Asia Base Oil Price Report


Asian producers grappled with volatile feedstock prices this week, together with lackluster seasonal demand for base oils and finished lubricants, which continued to weigh on pricing.

Crude oil values climbed on Wednesday as official data revealed a far larger than expected drop in United States crude stockpiles, but retreated early Thursday in European trading, giving back some of the previous day’s gains as trade talks between the U.S. and China took place in Washington.

Brent October futures were trading at $74.68 per barrel on the London-based ICE Futures Europe exchange on Thursday afternoon, compared to $71.16/bbl on Aug. 16.

Market participants were hopeful that the talks between the U.S. and China would result in a resolution of the ongoing trade dispute, but this appeared increasingly unlikely as the day wore on, S&P Global Platts reported.

In the tit-for-tat tariff exchange – as many observers characterized the dispute – the U.S was scheduled Aug. 23 to start collecting 25 percent duties on 279 goods of Chinese origin, including chemical products, motorcycles, speedometers and antennas, while China was also set to start imposing a 25 percent tariff on $16 billion worth of U.S. goods such as chemical products and diesel fuel.

As reported last week, the list of U.S. goods affected by the new tariff schedule includes lubricating oil and lubricating base oil, grease, paraffin wax, microcrystalline paraffin, other mineral waxes and similar products.

Some sources were of the opinion that the tariffs would have a less severe impact on the base oil trade than many anticipated. Although China does import large quantities of base oils and finished lubricants, it does not depend entirely on U.S. imports, as it also receives material from several regional suppliers, sources noted.

In fact, while China had secured large volumes of U.S.-origin base oils earlier in the year, particularly of Group II grades, the quantities had decreased substantially as more competitively-priced product became available from the Middle East, sources explained.

Those importers and consumers who were previously purchasing U.S. product have been able to find alternative sources in the region, given that availability appeared ample.

This was mostly due to a seasonal slowdown in requirements in the whole region, together with weather-related conditions such as the monsoons and ensuing flooding in India, where demand for lubricants was said to have declined on the back of logistical and transportation issues.

While base oil requirements have softened in Asia, ongoing and upcoming turnarounds at several facilities should help keep the market more balanced, sources noted.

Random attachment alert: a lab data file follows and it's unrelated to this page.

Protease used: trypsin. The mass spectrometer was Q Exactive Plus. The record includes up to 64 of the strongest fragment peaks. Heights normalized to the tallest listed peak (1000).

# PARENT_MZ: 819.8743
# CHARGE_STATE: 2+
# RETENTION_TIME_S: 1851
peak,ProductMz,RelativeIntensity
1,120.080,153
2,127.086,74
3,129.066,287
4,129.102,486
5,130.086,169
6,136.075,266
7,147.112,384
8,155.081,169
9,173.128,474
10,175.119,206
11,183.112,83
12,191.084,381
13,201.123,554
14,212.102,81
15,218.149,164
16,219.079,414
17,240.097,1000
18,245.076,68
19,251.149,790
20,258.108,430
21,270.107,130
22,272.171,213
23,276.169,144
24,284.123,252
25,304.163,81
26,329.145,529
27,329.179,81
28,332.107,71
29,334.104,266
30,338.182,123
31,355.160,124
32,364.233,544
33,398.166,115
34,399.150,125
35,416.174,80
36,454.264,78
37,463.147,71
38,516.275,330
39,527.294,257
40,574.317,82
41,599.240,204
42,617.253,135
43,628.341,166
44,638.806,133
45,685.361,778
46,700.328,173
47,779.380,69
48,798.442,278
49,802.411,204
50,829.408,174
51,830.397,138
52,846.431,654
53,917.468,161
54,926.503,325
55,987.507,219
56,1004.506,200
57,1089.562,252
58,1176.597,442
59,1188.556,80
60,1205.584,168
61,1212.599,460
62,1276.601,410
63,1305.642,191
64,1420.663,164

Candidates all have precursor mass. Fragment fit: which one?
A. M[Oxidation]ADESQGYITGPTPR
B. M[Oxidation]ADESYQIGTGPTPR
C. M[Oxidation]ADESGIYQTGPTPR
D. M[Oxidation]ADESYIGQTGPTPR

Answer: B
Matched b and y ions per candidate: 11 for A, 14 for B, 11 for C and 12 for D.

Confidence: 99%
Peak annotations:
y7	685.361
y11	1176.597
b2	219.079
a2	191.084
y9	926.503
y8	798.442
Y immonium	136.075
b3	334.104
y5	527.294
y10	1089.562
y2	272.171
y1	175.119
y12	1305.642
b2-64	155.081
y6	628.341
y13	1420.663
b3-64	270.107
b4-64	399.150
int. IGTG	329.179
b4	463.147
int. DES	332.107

In Taiwan, Formosa Petrochemical’s Mailiao Group II plant was still heard to be undergoing a maintenance program since early July, and the plant was now not expected to be restarted until October, from a previously expected date in early September. The plant can produce 600,000 metric tons per year of Group II base oils, according to Lubes’n’Greases Guide to Global Base Oil Production.

In China, PetroChina was reported to have started a turnaround at its plant in Karamay in early August. The plant’s capacity is 700,000 t/y of Group I and 600,000 t/y of naphthenic oils. The turnaround was believed to affect only the paraffinic lines and was expected to last approximately 45 days.

In South Korea, it was heard that the Hyundai Shell Base Oil joint venture in Daesan had been shut down in mid August for maintenance and expansion work. The plant has a current capacity of 1 million t/y of Group II base oils.

Looking ahead, the Group III segment was expected to experience tighter conditions in September asSK Lubricantswas slated to take its plant in Ulsan, South Korea, off-line in September. The plant can produce 701,000 t/y of Group II and almost 1.3 million t/y of Group III base oils.

Given the current market uncertainties, spot prices in Asia were maintained this week, following downward adjustments the previous week, as many buyers have taken a step back to assess product needs and evaluate conditions.

On an ex-tank Singapore basis, Group I solvent neutral 150 was holding at $760/t-$780/t, while SN500/600 was unchanged at $860/t-$880/t. Bright stock prices have steadied at $925/t-$945/t, all ex-tank Singapore.

Group II ex-tank Singapore assessments were stable week on week, with 150 neutral heard at $805/t-$835/t, and 500N at $890/t-$910/t ex-tank Singapore. On an FOB Asia basis, Group I SN150 was stable at $700/t-$720/t, while SN500 was gauged at $820/t-$840/t. Bright stock was assessed at $850/t-$870/t FOB Asia.

Group II 150N was hovering at $750/t-$770/t, while 500N and 600N was unchanged from last week at $820/t-$840/t, all FOB Asia.

In the Group III segment, 4 and 6 centiStoke grades were holding at $870-$890/t and $850/t-$870/t, respectively, while 8 cSt was heard at $760/t-$780/t, FOB Asia.

In other market-related news, Saudi Arabian energy minister Khalid al-Falih denied a media report published earlier on Thursday that the government had cancelled a planned initial public offering of state oil company Saudi Aramco.

Gabriela Wheeler can be reached directly at

LubesnGreasesshall not be liable for commercial decisions based on the contents of this report.

Related Topics

Base Oil Pricing Report    Base Stocks    Other